Coda Signature's infused chocolate flavors like coffee and doughnuts, lemon and white chocolate cheesecake, or maple and pecan are a hit among Colorado dispensary shoppers.
Courtesy of Coda Signature
Return of Coda
Dispensary shoppers were dismayed upon learning that Coda Signature, a popular edibles maker in Boulder, was closing in December. But the brand is alive again under new ownership: Canvas 1839 Group, a Colorado-based cannabis ownership firm, announced in April that it has acquired Coda's material operating assets, with plans to restart production of the edibles maker's chocolate bars soon.

The ingredients and recipes for Coda won't change, according to Canvas 1839, which is currently focused on bringing back four of Coda's popular chocolate bars, including its coffee and doughnuts (yay) and lemon cream and cheesecake crumble bars. Other former Coda offerings, like fruit chews, will return to dispensaries after that, with potential for "collaborations and new product development," Canvas CEO Alison Di Spaltro says.

A handful of dispensaries still have Coda products from before it shut down. While Di Spaltro stops short of saying there won't be any inventory interruptions, she adds that production resumes in May with the same packaging that customers remember.
click to enlarge Black Maple cannabis strain
Black Maple fails to re-create notes of thick maple syrup, but the flavor is still very enjoyable.
Herbert Fuego
Black Maple Anything
Not only does the marketing work — I'm a sucker for anything maple — but the flavor and high back up the hype. A mix of Dulce de Uva and Sherbanger from hitmaker Bloom Seed Co., Black Maple tastes more like berries or grapes mixed with sandalwood, rubber and caramel than maple; I've also noticed hints of pine, peppers and onions and a creamy back end, depending on the version.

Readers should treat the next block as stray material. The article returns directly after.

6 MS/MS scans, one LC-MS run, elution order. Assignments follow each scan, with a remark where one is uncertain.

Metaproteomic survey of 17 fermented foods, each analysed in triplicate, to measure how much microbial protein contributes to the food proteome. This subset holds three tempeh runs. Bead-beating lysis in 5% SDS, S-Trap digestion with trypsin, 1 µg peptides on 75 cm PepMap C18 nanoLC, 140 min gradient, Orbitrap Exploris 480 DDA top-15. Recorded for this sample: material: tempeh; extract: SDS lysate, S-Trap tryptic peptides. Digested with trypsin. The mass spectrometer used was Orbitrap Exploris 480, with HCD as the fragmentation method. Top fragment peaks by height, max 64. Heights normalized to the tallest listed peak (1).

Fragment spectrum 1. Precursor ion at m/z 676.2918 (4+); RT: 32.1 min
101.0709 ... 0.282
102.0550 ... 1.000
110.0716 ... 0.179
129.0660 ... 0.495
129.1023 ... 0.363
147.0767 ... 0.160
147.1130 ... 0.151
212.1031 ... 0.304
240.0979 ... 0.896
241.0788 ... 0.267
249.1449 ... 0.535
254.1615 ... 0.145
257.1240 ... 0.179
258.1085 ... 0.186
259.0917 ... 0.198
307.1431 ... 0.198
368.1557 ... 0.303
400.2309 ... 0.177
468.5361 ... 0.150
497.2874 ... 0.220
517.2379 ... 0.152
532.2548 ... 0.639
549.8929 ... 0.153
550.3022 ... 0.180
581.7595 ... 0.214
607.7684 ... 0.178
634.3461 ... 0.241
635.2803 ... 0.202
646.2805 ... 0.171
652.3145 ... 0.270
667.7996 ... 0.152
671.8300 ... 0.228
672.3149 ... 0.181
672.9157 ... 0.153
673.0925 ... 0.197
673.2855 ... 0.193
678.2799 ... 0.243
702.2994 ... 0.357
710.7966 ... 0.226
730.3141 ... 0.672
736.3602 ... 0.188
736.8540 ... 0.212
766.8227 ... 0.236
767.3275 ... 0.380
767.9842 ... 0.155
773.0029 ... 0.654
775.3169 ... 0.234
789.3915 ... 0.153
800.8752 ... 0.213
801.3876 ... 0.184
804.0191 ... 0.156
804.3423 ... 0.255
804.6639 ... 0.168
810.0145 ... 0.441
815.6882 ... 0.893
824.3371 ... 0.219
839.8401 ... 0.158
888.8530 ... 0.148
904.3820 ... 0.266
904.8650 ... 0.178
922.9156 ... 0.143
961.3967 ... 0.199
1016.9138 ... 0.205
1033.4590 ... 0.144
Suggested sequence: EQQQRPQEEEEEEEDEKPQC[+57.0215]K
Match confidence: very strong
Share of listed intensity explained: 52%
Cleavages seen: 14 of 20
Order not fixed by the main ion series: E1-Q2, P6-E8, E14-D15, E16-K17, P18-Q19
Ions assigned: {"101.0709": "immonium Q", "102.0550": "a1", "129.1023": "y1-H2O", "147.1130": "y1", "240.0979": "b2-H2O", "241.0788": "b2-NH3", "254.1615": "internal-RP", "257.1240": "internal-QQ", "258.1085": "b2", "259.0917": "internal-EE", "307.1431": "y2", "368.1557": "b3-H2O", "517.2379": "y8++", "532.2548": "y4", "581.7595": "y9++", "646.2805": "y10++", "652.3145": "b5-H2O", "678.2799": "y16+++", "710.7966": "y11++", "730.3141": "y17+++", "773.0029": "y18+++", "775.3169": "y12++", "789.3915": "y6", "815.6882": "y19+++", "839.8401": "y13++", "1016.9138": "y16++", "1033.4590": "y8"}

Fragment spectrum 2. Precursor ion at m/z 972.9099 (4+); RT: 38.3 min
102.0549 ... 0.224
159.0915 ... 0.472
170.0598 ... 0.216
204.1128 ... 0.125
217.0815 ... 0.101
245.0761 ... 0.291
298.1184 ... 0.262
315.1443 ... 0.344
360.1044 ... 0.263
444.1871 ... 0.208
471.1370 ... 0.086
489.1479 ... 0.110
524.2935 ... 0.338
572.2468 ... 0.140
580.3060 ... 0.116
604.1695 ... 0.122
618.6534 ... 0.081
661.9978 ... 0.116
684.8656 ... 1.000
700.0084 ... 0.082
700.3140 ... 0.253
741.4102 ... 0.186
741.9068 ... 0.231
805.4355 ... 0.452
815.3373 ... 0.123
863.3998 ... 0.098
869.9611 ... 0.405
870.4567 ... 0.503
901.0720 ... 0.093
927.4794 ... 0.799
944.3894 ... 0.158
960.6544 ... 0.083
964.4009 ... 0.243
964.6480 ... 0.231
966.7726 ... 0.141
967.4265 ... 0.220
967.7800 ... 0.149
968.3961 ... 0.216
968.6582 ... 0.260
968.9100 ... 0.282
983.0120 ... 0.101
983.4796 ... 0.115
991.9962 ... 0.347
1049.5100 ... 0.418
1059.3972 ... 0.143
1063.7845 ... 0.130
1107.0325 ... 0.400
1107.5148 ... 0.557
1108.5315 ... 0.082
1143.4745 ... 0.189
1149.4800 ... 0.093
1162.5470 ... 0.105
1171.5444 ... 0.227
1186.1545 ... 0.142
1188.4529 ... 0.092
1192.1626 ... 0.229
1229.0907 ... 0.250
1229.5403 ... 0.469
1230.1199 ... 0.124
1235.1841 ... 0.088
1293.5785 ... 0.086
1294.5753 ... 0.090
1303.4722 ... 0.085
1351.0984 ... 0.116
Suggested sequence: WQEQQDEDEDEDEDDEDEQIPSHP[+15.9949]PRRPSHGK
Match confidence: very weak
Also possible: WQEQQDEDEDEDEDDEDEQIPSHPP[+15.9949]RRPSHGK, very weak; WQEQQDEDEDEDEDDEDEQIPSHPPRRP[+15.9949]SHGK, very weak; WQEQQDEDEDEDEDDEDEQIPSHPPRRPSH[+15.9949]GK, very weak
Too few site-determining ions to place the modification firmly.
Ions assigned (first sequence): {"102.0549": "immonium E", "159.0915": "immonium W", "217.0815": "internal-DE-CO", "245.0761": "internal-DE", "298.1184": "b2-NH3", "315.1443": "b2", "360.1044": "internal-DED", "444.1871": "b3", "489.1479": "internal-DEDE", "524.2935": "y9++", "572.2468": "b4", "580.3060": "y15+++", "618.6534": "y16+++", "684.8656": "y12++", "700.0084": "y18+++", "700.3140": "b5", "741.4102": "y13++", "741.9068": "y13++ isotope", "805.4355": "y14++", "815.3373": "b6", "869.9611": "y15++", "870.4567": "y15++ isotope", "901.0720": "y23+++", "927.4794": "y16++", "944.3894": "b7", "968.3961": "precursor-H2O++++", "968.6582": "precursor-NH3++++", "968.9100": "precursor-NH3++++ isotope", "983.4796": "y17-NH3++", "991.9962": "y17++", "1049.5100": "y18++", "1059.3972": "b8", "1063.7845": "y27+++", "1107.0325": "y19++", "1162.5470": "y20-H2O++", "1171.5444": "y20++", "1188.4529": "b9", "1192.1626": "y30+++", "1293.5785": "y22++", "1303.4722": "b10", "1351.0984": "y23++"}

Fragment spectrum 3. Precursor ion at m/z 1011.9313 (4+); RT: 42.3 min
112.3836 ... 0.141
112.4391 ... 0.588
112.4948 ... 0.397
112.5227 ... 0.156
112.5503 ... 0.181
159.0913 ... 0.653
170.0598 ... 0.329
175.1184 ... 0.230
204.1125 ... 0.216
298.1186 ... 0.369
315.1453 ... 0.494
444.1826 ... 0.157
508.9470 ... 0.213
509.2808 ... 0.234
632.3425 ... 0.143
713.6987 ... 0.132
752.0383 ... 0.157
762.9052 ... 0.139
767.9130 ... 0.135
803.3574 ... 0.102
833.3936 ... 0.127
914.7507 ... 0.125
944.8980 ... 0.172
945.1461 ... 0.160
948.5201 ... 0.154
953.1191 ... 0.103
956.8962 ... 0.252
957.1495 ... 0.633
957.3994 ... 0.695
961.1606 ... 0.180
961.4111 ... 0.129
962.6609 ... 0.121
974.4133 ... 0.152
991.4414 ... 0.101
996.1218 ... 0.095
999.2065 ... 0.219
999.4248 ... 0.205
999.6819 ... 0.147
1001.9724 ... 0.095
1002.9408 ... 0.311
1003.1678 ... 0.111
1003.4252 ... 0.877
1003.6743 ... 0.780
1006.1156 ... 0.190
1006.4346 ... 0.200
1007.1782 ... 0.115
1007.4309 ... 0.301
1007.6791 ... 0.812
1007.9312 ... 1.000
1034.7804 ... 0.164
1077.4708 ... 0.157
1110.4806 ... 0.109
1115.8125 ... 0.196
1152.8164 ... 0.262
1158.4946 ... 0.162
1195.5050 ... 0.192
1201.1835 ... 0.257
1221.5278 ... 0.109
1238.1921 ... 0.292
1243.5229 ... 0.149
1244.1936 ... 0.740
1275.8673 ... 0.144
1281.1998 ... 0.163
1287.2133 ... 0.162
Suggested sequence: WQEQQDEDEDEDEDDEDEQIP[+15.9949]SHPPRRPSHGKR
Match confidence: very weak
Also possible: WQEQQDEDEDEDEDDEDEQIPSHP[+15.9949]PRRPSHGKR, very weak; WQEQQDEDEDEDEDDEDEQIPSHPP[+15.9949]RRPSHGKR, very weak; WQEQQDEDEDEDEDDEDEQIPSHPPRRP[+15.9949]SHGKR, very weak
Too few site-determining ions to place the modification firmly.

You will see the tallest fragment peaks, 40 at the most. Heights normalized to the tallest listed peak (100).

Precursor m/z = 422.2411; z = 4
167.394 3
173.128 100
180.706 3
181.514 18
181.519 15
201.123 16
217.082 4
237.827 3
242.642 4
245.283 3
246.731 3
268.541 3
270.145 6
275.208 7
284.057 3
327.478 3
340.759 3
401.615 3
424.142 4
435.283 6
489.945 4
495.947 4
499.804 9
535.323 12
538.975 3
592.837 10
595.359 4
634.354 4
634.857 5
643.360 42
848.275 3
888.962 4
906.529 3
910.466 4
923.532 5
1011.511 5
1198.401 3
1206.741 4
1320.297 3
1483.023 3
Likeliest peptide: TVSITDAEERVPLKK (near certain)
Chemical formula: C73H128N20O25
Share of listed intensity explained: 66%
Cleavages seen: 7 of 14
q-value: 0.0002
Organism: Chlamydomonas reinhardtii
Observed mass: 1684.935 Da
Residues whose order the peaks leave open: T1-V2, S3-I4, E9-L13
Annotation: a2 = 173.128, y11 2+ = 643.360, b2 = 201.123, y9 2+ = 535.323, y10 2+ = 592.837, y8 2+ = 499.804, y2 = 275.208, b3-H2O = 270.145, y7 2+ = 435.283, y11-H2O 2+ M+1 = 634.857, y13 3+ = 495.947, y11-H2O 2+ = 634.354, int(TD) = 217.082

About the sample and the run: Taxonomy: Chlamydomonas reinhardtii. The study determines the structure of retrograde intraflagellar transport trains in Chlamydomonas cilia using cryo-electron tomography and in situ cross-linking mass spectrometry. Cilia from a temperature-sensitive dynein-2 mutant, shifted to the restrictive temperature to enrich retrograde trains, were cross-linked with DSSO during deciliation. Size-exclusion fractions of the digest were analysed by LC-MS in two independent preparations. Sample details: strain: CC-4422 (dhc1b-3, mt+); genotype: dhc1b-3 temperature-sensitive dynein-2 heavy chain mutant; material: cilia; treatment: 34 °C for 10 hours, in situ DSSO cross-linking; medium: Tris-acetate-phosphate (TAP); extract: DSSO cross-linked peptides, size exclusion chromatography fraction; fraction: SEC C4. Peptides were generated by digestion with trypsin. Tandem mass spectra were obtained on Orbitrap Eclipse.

The genetics seem to attract Denver's top talent, from Mighty Melts and Snaxland to Green Dot and Soiku Bano, and the high is perfect for spring and summer. Every time I've puffed or dabbed Black Maple, the flexible high is creative, jovial and social. It's great joint filler for dinner parties, art projects or a park hangout, and I'm perfectly fine with it before a light workout or reading session. Stick to the four producers above (and Sunshine, which is making 90u Black Maple rosin, too), and you'll see why I'm such a sap for it.
click to enlarge Purple box of Wyld weed gummies
Wyld's boysenberry gummies are infused with CBD, CBN and THC.
Wyld Boysenberry
It's hard to find a dispensary that isn't carrying Wyld, and there's usually a sale or promotion on the Oregon-based gummies, to boot. I finally took advantage of one of the many "Wyld Wednesdays" in Denver and bought the brand's new 1:1:1 boysenberry gummy at 30 percent off. After knocking me out for three straight nights, I'm considering buying them at full price next time — and for someone as frugal with edibles spending as I am, that's saying a lot. The boysenberry gummies, released a little over one year ago, combine equal parts THC, CBD and CBN for an even stronger nighttime dose than the candymaker's popular elderberry gummies. Tasting like a bottle of purple pancake syrup doesn't hurt, either.